Conducting this exercise helped me identify what types of actions a user may want to take at specific points of their journey. For example, while working on Jane's user flow of finding an event, I realized Jane might also want the option to book tickets, share the event with friends or bookmark it.
Throughout the previous phases, I compiled a list of the existing and potential content for the app. I needed to group and label the content to determine what sections the app would include, so I conducted a card-sorting exercise.
Using the results from the card sorting exercise, I built the first of many versions of the site map. The first sitemap was an educated guess. Then after user testing and further examination, I revised it.
After a few iterations, this is the final sitemap for the app. Boxes with a purple outline indicate that clicking on those sections will lead to a new page of content-related links.
Referring to the sitemap and user flows, I drew rough sketch ideas for the app. The process was fast and fluid as I got all ideas out of my head and onto paper.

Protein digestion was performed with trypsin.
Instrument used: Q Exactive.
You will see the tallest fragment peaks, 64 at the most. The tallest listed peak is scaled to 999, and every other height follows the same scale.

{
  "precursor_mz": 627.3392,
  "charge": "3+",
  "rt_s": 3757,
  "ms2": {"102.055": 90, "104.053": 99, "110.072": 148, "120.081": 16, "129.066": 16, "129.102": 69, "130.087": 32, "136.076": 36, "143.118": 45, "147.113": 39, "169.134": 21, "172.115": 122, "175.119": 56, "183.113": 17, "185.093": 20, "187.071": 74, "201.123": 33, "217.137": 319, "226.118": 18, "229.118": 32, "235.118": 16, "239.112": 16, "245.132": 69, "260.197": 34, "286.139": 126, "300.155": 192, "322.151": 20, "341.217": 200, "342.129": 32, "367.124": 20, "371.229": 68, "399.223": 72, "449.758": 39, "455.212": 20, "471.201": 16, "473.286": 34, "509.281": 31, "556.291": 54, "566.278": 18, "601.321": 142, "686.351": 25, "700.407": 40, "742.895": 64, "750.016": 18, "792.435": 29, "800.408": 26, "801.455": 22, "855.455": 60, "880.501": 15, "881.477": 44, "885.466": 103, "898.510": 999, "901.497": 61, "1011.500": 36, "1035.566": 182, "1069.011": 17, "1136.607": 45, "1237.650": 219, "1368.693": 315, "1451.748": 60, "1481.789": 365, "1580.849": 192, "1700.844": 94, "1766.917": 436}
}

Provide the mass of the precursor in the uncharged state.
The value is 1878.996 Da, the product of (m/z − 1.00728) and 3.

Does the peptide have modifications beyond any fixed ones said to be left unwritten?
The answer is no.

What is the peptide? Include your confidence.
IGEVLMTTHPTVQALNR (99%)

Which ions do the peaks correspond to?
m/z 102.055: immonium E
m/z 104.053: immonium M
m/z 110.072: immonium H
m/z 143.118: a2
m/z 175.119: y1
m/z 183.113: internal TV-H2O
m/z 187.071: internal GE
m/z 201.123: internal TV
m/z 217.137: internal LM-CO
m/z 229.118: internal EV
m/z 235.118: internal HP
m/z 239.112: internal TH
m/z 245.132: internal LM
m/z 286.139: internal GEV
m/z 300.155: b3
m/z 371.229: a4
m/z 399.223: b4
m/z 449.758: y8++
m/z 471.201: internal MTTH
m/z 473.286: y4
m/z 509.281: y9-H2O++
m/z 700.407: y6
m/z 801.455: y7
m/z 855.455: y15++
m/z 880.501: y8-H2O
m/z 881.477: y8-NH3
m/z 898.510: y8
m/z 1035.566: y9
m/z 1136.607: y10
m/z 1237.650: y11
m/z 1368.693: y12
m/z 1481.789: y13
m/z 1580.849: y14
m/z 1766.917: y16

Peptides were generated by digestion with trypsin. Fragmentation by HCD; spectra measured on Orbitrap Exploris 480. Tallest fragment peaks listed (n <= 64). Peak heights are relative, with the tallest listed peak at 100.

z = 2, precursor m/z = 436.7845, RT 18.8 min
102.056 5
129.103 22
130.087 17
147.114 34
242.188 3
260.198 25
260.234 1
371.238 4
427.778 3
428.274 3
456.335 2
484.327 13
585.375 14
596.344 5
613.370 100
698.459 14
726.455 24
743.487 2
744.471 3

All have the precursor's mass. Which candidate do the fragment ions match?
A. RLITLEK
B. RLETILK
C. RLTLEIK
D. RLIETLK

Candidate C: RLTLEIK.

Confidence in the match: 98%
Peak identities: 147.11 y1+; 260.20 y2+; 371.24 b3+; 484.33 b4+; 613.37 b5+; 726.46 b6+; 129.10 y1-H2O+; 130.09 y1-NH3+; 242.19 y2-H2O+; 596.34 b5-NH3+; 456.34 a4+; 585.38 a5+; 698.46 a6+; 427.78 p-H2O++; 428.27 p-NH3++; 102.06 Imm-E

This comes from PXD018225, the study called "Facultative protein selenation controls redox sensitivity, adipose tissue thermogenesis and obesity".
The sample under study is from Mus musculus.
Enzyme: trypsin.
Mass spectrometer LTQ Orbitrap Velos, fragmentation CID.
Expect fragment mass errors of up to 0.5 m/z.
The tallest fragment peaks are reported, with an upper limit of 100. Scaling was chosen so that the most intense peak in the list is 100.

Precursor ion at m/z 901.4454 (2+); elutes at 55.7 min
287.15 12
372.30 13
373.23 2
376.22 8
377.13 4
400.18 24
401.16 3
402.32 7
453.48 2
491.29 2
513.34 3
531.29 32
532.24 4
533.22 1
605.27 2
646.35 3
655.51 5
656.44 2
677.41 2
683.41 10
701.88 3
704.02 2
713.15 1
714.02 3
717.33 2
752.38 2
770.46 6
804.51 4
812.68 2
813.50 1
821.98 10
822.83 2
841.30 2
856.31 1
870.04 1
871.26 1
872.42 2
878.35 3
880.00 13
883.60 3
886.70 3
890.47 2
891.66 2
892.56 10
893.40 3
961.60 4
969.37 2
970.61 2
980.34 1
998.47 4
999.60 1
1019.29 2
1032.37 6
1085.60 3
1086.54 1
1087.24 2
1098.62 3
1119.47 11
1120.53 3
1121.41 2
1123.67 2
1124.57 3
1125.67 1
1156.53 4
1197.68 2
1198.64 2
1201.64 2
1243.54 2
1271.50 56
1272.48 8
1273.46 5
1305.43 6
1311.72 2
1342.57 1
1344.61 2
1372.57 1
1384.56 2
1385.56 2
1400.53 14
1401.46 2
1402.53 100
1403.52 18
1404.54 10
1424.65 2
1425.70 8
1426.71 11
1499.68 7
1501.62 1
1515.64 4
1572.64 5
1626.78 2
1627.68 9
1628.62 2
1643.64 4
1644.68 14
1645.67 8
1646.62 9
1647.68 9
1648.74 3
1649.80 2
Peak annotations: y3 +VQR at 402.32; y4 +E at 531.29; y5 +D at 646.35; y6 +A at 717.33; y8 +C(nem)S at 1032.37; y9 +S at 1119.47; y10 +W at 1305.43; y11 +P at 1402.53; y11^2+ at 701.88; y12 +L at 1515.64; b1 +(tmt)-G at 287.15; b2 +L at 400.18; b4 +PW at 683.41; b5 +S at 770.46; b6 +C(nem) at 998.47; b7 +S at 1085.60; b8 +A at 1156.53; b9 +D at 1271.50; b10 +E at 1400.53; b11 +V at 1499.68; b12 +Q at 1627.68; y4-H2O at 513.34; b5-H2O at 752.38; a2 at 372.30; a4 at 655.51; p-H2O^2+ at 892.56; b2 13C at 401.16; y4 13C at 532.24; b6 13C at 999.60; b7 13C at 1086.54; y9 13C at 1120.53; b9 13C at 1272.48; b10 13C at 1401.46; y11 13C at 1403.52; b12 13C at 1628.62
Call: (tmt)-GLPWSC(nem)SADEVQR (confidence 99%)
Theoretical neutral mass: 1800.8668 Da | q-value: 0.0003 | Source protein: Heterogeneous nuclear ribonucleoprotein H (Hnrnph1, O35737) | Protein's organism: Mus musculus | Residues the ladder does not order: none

Above are a few wire sketches I created using a whiteboard app on the iPad.
At this point, I had not received feedback from anyone on the direction of my app. I created a usability testing plan, and used the paper prototyping method to build a quick and affordable version of my idea that I could put in front of users. I developed "screens" for every task flow identified in the usability testing plan. In just one day, I transformed a rough idea into a tangible, interactive prototype.
Before testing, I developed a plan, script and tasks in advance of the meetings.
A few screens that I created for my paper prototype.
I conducted the paper prototyping sessions with three people using two different formats—online using the Marvel Pop app, and in-person.
Some of the tasks I asked users to complete included: finding an event based on specific dates, filtering and bookmarking a park in a customized list, and learning more about public transportation.
From the traditional shikumen-lane houses, street food vendors, temples, and parks to the high-end shopping malls, boutique cafes, and cocktail lounges, Shanghai is the perfect juxtaposition of old and new, and east and west.